(concluding that where professional employees were not given a separate vote to determine whether they wished to be included in a mixed unit, the bargaining unit violated 29 U.S.C. § 159(b)(1); setting aside entire election because it was conducted in an inappropriate, mixed unit of professionals and non-professionals). Second, as the Commission noted in its decision, the 1964 vote pre-dated the enactment of MERA by seven years. It is reasonable to conclude that a vote that predates the statute in question is not a vote in compliance with that statute.
¶25 Nothing suggests that concluding that the 1964 vote satisfies the statutory directive for a separate vote among craft employees as the Utility contends is more reasonable than the conclusion reached by the Commission. Therefore, we affirm the Commission's decision to treat the election ordered in this case as a first-time election among the linemen for purposes of Wis. Stat. § 111.70(4)(d)2.a. Accordingly, the issue of whether there was a "sufficient reason" for a second election within the meaning of § 111.70(4)(d)5 need not be addressed.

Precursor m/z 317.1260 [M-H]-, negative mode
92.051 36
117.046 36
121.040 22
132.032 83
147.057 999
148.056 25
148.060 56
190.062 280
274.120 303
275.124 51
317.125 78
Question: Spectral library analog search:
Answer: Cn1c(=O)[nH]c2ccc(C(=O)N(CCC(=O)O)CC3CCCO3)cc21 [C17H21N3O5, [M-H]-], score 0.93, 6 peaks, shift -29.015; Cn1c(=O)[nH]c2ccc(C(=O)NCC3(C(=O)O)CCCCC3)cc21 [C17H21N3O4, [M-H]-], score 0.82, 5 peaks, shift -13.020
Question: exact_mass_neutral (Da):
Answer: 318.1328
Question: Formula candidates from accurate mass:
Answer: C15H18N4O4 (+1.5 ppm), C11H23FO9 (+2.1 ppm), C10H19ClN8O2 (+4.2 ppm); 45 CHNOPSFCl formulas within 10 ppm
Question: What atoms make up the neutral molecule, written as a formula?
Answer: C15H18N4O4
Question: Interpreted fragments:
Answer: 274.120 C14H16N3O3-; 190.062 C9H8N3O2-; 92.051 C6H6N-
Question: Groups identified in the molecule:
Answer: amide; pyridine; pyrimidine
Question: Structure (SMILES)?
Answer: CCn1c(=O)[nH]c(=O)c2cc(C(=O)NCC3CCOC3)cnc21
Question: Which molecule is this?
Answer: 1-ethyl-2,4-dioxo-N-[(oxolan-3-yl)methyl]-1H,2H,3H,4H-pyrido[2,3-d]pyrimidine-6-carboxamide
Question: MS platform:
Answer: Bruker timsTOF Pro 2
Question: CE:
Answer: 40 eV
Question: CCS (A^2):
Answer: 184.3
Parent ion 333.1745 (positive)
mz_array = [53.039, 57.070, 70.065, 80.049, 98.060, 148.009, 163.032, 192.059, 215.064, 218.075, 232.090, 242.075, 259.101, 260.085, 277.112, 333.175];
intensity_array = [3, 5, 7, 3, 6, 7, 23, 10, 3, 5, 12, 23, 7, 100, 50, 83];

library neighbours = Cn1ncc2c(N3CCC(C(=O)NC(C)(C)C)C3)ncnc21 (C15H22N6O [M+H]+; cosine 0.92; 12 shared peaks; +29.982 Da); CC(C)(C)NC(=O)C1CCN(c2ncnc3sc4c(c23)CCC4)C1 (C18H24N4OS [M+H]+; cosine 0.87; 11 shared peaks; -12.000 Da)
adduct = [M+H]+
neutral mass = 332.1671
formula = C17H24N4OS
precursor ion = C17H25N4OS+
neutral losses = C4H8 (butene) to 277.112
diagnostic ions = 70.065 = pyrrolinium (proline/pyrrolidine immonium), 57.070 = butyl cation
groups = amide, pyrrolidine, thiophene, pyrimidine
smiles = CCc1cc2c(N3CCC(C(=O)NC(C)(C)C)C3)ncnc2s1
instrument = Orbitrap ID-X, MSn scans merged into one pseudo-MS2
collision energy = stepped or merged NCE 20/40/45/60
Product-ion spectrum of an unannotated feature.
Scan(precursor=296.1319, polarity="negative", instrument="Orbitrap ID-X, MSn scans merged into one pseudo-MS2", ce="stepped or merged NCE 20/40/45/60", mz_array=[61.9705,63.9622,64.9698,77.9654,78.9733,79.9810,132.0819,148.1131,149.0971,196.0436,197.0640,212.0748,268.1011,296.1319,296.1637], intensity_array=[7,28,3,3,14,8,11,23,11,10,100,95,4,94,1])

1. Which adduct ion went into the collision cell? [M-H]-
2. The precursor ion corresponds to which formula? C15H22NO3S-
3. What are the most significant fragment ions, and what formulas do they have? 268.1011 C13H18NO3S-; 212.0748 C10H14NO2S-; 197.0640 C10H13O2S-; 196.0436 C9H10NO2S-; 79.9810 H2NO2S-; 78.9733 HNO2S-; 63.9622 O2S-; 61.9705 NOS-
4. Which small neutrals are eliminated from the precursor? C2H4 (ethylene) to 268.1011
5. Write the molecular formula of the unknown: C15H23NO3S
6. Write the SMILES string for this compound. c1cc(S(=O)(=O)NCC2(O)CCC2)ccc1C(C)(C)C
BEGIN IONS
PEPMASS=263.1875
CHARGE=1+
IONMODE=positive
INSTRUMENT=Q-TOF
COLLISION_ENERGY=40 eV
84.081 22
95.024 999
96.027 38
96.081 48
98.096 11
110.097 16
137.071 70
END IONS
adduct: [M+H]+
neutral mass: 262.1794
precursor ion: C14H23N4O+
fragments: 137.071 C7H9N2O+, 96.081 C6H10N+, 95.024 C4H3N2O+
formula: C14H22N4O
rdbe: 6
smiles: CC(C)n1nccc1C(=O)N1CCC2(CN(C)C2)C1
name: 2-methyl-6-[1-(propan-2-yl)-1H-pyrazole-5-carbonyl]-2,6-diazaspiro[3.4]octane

¶26 We conclude that the Commission reasonably interpreted Wis. Stat. § 111.70(4)(d)2.a. to require a severance vote among the craft employees at issue, and, under the due deference standard of review, we further conclude that the alternative interpretation offered by the Utility is not more reasonable. Accordingly, we affirm the order of the circuit court.
By the Court.--Orderaffirmed.